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#15 RutgerHauer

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Posted 26 November 2019 - 11:03 AM

I think you really need to stress them. With extreme cold perhaps. I am curious too about what the method was.



#16 Stencill86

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Posted 26 November 2019 - 11:51 AM

There’s so much mixed up info here and nobody working together to give him the answer he’s looking for, just competing with who knows best.

#17 macgyver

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Posted 26 November 2019 - 12:15 PM

He has his answer and made his decision!

 

Edit: My advice was something that I have done and worked for me. What Mikey is saying correlates to my experience, my cakes are just starting to pin and fruit in the 8-10 day range meanwhile I was misting and fanning to help them maintain moisture. Maybe If I waited until I saw primordia to do my dunk and roll, the cakes would retain more initial moisture and I would have seen pins quicker and saved myself the time and effort of misting for almost two weeks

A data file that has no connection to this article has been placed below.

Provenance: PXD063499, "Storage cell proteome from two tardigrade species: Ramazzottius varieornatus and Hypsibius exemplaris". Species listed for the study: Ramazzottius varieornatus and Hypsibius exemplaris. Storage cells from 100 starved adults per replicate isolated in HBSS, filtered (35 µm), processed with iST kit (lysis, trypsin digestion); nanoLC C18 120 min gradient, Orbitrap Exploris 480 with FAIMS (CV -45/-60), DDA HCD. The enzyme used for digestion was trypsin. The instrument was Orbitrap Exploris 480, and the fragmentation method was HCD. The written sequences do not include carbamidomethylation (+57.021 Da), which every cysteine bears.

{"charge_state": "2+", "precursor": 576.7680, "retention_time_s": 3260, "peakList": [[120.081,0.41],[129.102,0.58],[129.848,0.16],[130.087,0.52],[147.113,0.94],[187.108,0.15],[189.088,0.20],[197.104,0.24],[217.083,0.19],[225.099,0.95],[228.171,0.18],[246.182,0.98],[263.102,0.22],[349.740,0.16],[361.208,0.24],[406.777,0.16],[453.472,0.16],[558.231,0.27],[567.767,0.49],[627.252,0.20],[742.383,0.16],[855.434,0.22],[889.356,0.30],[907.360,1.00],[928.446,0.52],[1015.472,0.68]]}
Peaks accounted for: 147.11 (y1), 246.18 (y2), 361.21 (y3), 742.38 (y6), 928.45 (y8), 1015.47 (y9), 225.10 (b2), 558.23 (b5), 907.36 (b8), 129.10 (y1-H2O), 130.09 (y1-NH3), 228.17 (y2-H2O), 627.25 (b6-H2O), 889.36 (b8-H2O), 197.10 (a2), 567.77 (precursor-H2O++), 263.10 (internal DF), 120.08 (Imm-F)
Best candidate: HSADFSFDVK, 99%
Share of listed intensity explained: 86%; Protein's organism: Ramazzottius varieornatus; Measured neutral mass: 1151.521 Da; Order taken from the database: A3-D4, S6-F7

I'll try it out next time I fruit cakes. As they say, there's only one way to find out!


Edited by macgyver, 26 November 2019 - 12:19 PM.


#18 coorsmikey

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Posted 26 November 2019 - 12:16 PM

 

I've never in all my years around mushroom cultivation seen any fruiting without pinning first. Even when folks think their mushrooms won't grow if they don't induce fruiting. I  am glad to see someone actually considering a another way to look at the possibilities. But the fact is Yes, Everyone waits until pinning before fruiting. The is not which came first? The chicken or the egg lol. The pin came before the mushroom! You will not have "fruits" a moment before pinning and you will have to wait for pins to have "fruits".

 

Now I get that maybe the OP thinks they can make them fruit and that its feels good to think that it would not fruit without them. It happens in nature without a human "Inducing fruiting condition" so it feel great to think they couldn't fruit without our help, and maybe their very survival depends on us. I can even provide some pics of a grow where I commanded fruiting so I'm bay far not trying to say it can't be done. I am only saying for better results in most cases with less than experienced cultivators, they may benefit from "waiting for pinning. (I'm truly excited that someone actually took it in enough to question it here) The evidence I have of commanding fruits to grow vs coincidence of timing is very poor results. Now if I was on my first grow and super stoked to see anything grow at all, I may be happy with the fact I had a single mushroom grow, Right? How would I know any different? Like damn it was a success and I have no idea if it could have been better or not. Ah enough beating that dead horse :deadhorse: